Saddle up for 'Rango'



Article Published: Mar. 10, 2011 | Modified: Sep. 7, 2011
Saddle up for 'Rango'

Johnny Depp voices Rango the chameleon in 'Rango.'



frank@mountaintimes.com

What do Hunter S. Thompson, talking lizards, gun-toting rattlesnakes and existentialist character studies have in common?

Perhaps a page from the life of the late Gonzo journalist himself, but, in this case, "Rango."

While that's not necessarily a bad thing, it's no surprise that this year's best animated movie is aimed toward grown-ups.

It's easy to see why folks could be misled, what with the trailer promising clean family fun, eccentric characters, top-notch animation and, of course, Johnny Depp.

But like the titular character, looks can be deceiving. Taking a cue from "family films" of the '80s, "Rango" has plenty of eye candy for the kids, but also adult themes aplenty - not limited to smoking, mild cursing, violence and mind expansion.

It's a beautifully rendered homage to its cinematic forebears, from Sergio Leone to "High Noon" to "Chinatown," and director Gore Verbinski ("Pirates of the Caribbean") succeeds in walking viewers through decidedly familiar territory, but from a delightfully fun perspective.

Depp ("Fear and Loathing in Las Vegas") lends his voice to Rango, a bumbling and eccentric chameleon who wants nothing more than to blend in - especially when he's thrust out of his comfort zone and into scorching expanses of the Mojave Desert.

He eventually arrives in Dirt, a Wild West town inhabited by desert creatures, like rancher lizard Beans (Isla Fisher, "Confessions of a Shopaholic"), rodent girl Priscilla (Abigail Breslin, "Little Miss Sunshine") and a wheelchair-bound tortoise who serves as mayor (Ned Beatty, "Deliverance").

Taking this as an opportunity to recreate himself, Rango assumes the persona of a no-nonsense, gunslinging sheriff and, after inadvertently proving his fabricated worth, is appointed to said office. His first task: Find the town's missing water.

Stuck in drought, Dirt is facing its demise, and water reserves are dwindling by the day. With his newfound friends counting on him, Rango must discover what - or who - has happened to the water before it's too late.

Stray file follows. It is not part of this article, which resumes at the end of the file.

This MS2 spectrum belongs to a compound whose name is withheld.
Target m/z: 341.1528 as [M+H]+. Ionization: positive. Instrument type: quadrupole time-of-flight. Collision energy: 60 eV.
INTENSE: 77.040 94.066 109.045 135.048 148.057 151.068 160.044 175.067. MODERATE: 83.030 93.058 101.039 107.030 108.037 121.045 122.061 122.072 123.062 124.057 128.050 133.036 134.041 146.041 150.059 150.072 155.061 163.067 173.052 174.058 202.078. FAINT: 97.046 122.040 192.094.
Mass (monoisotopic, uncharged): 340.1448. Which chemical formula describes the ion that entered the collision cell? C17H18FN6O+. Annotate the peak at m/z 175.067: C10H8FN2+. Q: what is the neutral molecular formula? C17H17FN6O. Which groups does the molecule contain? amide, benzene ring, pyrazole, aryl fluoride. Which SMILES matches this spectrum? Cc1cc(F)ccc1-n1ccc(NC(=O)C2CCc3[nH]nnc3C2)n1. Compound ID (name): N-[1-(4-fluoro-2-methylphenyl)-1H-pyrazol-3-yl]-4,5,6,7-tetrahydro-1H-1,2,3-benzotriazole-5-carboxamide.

Along the way, he faces peril aplenty, including gun-toting lizard Bad Bill (Ray Winstone, "Beowulf"), an armed family of thieving moles led by patriarch Balthazar (Harry Dean Stanton, "Alpha Dog"), and legendary - and considerably frightening - outlaw Rattlesnake Jake (Bill Nighy, "Shaun of the Dead").

But that's not all, as Rango's journey is also one of self-discovery. As a chameleon, he can appear to be many things, though he's never considered being himself - or what that even means, for that matter.

Verbinski conveys this through simple metaphor and a search for the so-called Spirit of the West, the latter personified by Clint Eastwood's iconic Man with no Name (and voiced by Timothy Olyphant, HBO's "Deadwood"). And, fortunately, a Greek chorus of mariachi-playing owls is there to guide Rango in the right direction.

To say "Rango" is surreal would be an understatement. The film, graciously presented in 2-D for a change, bears an ethereal quality from the get-go, anthropomorphic animals notwithstanding.

Its painstaking attention to detail, specifically texture in characters and surroundings, makes its sun-dried setting surprisingly vivid and its characters almost tangible - even outright photorealistic, at times. So much so, that a younger audience could find some of them quite frightening, especially the malicious Rattlesnake Jake.

And the voice work is superb, due not only to the talented cast, but Verbinski's unconventional method of recording performances with an ensemble, rather than one-on-one in a sound booth. The result is naturally flowing dialogue that somehow lends realism to talking desert creatures.

The story, written by John Logan ("The Aviator"), Verbinski and James Ward Byrkit ("Fractalus"), follows a predictable arch, particularly for those familiar with "Chinatown" and conventional Westerns. But it's the journey - one rife with charm and well-acted characters - that counts, and Rango's is stylish, manic and fun all the way.

"Rango," rated PG for rude humor, language, action and smoking, is playing at Regal Cinema 7 in Boone. For show times and additional reviews, including "The Adjustment Bureau," visit http://www.mountaintimes.com/movies.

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